17 Jan Post Election Update: Changes to Medicare
Established in 1965, Medicare now covers nearly 48 million seniors and an additional 9 million people with disabilities. For information about Medicare, read our previous blogs or our Quick Guide to Medicare. Congressional leaders have indicated that there are changes to Medicare on the way.
Medicare’s benefits can be accessed in two ways. Through traditional Medicare, services are covered as fee for service. Meaning that you can get medical care from any provider that accepts Medicare coverage. Alternatively, Medicare Advantage is a way to get Medicare coverage through a managed care plan (HMO or PPO). These managed care plans are offered by private health insurance companies and have specific networks of providers that are covered by the plan.
Throughout the contentious election season, President-elect Donald Trump, promised to preserve Medicare as is. However since the election, key Republican leaders have proposed changes to Medicare.
For example, U.S. Congressman Tom Price, a noted conservative who was recently nominated to be the next U.S. Secretary of Health and Human Services (HHS), has proposed, among other changes, moving Medicare to a voucher system. This would mean giving each individual a voucher worth a certain amount of money to go and buy private health insurance coverage. There are a number of potential challenges with this approach for consumers:
- If the ACA is repealed, many of the consumer protections will no longer be available
- It is unclear if the amount of the voucher will be enough to actually buy coverage. If it isn’t then individuals will have to pay more for their health insurance than they were paying under Medicare
- It is unclear what the individual health insurance market will look like and what plan options will be available
- It is unclear if those options will provide equal coverage to Medicare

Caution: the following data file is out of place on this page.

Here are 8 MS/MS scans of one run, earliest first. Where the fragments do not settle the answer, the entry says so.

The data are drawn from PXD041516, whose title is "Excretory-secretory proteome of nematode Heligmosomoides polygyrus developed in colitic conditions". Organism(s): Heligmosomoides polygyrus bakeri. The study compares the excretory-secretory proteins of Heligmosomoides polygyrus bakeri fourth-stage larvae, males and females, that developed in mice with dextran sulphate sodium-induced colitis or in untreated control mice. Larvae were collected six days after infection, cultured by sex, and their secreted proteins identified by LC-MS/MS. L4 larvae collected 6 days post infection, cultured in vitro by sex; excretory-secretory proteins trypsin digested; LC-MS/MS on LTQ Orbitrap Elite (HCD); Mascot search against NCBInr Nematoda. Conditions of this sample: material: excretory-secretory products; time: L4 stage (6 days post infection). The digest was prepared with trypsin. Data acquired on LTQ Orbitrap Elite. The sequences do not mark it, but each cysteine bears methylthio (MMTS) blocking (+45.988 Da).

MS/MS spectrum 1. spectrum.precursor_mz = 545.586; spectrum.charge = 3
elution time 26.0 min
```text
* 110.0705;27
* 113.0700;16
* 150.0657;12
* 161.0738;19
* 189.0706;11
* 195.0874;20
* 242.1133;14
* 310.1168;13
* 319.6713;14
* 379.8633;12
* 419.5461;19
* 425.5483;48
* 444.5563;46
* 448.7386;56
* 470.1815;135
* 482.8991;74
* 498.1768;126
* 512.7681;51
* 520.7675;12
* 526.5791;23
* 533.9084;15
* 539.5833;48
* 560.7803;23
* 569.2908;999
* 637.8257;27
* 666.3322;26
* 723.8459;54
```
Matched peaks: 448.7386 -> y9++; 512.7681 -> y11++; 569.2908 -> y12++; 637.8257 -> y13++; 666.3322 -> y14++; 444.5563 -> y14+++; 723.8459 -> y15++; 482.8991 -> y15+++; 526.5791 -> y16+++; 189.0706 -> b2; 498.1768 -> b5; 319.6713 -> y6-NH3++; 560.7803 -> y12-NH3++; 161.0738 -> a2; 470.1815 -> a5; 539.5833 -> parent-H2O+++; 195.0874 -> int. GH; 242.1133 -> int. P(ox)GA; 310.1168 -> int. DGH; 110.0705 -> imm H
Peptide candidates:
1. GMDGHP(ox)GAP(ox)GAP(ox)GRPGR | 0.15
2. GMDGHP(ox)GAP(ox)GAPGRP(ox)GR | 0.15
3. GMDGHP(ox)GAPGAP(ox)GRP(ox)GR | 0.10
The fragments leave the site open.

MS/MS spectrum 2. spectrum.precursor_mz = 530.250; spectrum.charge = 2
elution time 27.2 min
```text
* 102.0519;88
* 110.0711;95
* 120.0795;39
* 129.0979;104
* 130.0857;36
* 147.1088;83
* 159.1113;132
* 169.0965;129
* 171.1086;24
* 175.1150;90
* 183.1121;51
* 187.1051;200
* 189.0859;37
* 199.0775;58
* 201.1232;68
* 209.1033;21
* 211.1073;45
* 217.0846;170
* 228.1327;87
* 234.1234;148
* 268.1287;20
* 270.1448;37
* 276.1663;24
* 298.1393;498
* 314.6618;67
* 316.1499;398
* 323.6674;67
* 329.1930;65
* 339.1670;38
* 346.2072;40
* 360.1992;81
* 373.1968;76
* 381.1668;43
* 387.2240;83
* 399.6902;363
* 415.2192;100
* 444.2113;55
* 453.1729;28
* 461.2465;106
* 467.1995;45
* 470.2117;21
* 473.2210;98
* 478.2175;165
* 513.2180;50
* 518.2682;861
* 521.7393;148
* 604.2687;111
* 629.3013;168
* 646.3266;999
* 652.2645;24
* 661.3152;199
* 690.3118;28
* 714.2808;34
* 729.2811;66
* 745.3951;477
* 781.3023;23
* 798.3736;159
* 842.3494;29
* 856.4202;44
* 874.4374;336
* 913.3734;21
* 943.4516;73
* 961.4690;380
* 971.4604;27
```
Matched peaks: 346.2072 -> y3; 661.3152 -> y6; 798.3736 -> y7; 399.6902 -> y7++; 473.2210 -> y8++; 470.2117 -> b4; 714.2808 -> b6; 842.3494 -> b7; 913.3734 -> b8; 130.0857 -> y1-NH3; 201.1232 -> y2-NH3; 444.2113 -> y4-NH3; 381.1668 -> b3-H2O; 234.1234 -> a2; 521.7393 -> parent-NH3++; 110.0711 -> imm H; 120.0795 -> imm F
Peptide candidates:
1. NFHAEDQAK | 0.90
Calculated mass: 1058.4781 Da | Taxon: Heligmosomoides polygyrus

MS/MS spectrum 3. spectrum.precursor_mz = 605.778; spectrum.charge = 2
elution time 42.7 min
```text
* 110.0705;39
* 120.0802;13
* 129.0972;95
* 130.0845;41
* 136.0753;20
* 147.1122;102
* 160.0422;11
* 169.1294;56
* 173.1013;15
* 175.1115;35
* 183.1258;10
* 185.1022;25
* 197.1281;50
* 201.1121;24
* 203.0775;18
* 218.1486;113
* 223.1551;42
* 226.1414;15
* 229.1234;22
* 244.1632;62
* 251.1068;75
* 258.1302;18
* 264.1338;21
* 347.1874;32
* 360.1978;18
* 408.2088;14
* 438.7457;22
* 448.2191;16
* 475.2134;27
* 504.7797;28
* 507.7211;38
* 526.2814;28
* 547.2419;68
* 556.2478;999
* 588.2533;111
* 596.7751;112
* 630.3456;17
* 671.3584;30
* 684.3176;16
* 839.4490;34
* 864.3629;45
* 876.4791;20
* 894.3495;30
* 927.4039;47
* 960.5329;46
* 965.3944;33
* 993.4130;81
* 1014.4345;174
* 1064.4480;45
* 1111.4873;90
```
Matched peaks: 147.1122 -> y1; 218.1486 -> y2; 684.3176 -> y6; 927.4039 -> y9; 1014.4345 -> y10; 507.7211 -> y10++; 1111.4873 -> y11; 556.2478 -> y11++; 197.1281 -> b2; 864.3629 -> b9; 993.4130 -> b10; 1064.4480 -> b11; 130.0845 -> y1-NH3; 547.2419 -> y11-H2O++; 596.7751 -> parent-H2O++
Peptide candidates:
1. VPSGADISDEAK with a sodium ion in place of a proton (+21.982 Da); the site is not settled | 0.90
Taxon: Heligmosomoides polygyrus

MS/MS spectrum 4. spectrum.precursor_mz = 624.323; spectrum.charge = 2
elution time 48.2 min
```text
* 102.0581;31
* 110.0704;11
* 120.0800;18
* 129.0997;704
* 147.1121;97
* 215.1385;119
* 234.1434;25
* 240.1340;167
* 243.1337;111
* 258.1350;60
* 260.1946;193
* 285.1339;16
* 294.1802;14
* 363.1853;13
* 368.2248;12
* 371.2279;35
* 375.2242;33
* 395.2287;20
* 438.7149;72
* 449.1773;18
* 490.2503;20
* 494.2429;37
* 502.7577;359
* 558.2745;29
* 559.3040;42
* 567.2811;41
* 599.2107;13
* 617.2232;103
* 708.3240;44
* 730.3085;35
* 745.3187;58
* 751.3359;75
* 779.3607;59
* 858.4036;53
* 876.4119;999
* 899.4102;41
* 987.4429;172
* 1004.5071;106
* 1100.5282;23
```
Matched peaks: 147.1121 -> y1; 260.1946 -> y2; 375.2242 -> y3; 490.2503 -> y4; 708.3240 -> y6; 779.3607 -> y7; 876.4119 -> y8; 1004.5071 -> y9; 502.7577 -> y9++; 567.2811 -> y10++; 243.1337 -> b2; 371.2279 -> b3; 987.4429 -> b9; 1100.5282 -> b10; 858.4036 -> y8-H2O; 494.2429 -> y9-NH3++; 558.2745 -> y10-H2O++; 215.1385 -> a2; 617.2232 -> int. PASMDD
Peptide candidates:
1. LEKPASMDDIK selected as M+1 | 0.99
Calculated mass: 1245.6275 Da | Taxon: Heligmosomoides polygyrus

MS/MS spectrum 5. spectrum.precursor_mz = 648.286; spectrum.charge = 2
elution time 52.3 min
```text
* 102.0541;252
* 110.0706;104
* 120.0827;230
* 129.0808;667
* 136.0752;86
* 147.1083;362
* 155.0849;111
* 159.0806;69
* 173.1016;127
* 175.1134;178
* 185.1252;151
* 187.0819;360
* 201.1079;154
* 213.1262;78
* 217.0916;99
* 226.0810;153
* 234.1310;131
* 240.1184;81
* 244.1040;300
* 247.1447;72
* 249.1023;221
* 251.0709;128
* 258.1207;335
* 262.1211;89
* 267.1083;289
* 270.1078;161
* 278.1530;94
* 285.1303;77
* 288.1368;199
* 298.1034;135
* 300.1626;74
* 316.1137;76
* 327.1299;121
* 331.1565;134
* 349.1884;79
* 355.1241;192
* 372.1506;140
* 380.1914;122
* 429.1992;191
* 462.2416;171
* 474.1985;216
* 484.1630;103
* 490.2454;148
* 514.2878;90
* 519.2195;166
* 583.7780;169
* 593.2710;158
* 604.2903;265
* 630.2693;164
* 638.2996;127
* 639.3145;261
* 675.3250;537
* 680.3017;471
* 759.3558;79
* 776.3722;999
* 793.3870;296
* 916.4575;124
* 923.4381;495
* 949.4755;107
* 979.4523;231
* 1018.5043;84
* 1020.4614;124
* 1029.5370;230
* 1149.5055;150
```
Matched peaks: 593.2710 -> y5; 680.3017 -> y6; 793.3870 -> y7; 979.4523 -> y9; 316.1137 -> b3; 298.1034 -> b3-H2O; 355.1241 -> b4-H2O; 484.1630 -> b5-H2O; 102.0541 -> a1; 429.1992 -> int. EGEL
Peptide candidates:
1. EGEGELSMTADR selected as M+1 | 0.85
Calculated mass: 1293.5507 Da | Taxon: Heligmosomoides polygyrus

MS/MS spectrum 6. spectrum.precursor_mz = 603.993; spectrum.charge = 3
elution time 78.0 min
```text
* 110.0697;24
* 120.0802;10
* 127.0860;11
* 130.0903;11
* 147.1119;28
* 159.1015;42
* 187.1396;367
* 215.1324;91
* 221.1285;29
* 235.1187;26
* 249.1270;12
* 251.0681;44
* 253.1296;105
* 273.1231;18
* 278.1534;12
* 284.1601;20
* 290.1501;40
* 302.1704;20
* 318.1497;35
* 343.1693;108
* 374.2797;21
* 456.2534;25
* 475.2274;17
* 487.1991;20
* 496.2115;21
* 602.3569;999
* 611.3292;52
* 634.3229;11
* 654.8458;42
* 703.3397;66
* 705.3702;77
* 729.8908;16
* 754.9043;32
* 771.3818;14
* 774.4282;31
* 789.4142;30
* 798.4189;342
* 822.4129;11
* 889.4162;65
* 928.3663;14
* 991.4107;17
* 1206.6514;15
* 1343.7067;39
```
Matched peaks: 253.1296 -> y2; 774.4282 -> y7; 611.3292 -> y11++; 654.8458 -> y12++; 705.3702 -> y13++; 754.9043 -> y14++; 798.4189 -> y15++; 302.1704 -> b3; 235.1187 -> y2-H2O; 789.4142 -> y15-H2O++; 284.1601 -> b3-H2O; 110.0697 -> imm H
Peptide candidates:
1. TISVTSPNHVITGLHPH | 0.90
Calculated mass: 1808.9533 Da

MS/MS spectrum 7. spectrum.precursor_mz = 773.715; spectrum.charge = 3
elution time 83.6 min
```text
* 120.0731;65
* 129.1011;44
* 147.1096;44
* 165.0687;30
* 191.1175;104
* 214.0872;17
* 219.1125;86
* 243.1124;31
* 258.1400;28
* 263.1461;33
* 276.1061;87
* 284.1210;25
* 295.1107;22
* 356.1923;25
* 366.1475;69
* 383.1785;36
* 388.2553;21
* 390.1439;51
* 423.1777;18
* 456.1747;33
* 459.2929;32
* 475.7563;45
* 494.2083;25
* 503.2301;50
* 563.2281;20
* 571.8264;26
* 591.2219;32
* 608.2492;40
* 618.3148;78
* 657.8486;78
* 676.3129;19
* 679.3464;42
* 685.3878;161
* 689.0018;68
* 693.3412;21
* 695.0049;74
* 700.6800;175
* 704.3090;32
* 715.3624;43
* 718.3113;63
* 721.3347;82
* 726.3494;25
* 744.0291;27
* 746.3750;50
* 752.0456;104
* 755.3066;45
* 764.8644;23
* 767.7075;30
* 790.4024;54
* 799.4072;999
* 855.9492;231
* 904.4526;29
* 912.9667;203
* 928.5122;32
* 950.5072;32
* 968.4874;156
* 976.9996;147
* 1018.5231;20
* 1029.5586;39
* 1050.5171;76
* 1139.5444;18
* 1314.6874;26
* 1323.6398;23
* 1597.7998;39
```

- As seniors and people with disabilities often have higher medical expenses, they may be charged more for their coverage and plans may be too expensive for people to buy
Congressman Price’s nomination to lead HHS, which has control over Medicare, has caused many to question the validity of President-elect Trump’s campaign promise to protect Medicare.
Speaker of the House Paul Ryan has also championed a voucher system, which he calls “premium support.” In his 2016 proposal entitled “A Better Way,” Ryan makes several recommendations. Under his plan, the Medicare eligibility age would be raised from 65 to 67 by 2020. Then in 2024, “Medicare beneficiaries would be given a choice of private plans competing alongside the traditional Medicare program on a newly created Medicare Exchange.” Increasing subsidies for Medicare Advantage and allowing private insurers to offer a variety of coverage levels is suggested as well. Unfortunately, consumers who choose plans with more comprehensive coverage and flexibility may be required to pay the difference.
Some economists say that a privatized Medicare Advantage would be more efficient and enhance benefits to consumers while decreasing the cost to taxpayers. Other experts say that Medicare would not automatically be more efficient if privatized. They argue that Medicare already efficient and the projected savings privatized Medicare Advantage was supposed to provide have not materialized.
Additionally, both Price’s and Ryan’s proposals leave out important details. For instance, how much money would be given to individuals to purchase insurance? Would benefits be guaranteed? How would the quality of coverage be monitored and ensured? Would subsidies increase in proportion to the rising cost of healthcare?
Exactly what, if any, changes will be implemented is still unclear. Not every member of Congress who is committed to repealing the Affordable Care Act, also thinks that making changes to Medicare should be their top priority. Those who do want to make changes to Medicare have different opinions on how to do so.
One thing is certain: these proposed changes have caused considerable anxiety for Medicare recipients and their advocates. Triage Cancer will continue to follow this issue and share information as we receive it. Stay tuned to our blog and newsletter for the latest information.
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